Stem cells sense and respond to the mechanical properties of the extracellular matrix. However, both the extent to which extracellular-matrix mechanics affect stem-cell fate in three-dimensional microenvironments and the underlying biophysical mechanisms are unclear. We demonstrate that the commitment of mesenchymal stem-cell populations changes in response to the rigidity of three-dimensional microenvironments, with osteogenesis occurring predominantly at 11-30 kPa. In contrast to previous two-dimensional work, however, cell fate was not correlated with morphology. Instead, matrix stiffness regulated integrin binding as well as reorganization of adhesion ligands on the nanoscale, both of which were traction dependent and correlated with osteogenic commitment of mesenchymal stem-cell populations. These findings suggest that cells interpret changes in the physical properties of adhesion substrates as changes in adhesion-ligand presentation, and that cells themselves can be harnessed as tools to mechanically process materials into structures that feed back to manipulate their fate. © 2010 Macmillan Publishers Limited. All rights reserved.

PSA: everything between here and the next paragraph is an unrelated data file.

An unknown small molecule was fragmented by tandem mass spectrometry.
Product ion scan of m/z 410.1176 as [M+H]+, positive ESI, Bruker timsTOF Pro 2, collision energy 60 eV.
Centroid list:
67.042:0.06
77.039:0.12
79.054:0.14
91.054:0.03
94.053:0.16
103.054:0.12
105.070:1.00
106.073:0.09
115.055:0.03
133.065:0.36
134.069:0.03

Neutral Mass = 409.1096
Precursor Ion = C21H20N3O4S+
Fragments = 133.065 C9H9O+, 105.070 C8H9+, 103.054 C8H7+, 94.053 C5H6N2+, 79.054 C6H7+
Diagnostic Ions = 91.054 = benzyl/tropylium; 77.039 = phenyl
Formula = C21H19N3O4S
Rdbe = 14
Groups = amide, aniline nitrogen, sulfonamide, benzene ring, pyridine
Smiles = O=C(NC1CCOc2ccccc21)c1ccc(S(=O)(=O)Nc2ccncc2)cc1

Emerich D.F.,InCytu Inc
Advances in Experimental Medicine and Biology | Year: 2010

The choroid plexuses (CPs) play pivotal roles in basic aspects of neural function including maintaining the extracellular milieu of the brain by actively modulating chemical exchange between the CSF and brain parenchyma, surveying the chemical and immunological status of the brain, detoxifying the brain, secreting a nutritive "cocktail" of polypeptides and participating in repair processes following trauma. Even modest changes in the CP can have far reaching effects and changes in the anatomy and physiology of the CP have been linked to several CNS diseases. It is also possible that replacing diseased or transplanting healthy CP might be useful for treating acute and chronic brain diseases. Here we describe the wide-ranging functions of the CP, alterations of these functions in aging and neurodegeneration and recent demonstrations of the therapeutic potential of transplanted microencapsulated CP for neural trauma. © 2010 Landes Bioscience and Springer Science+Business Media.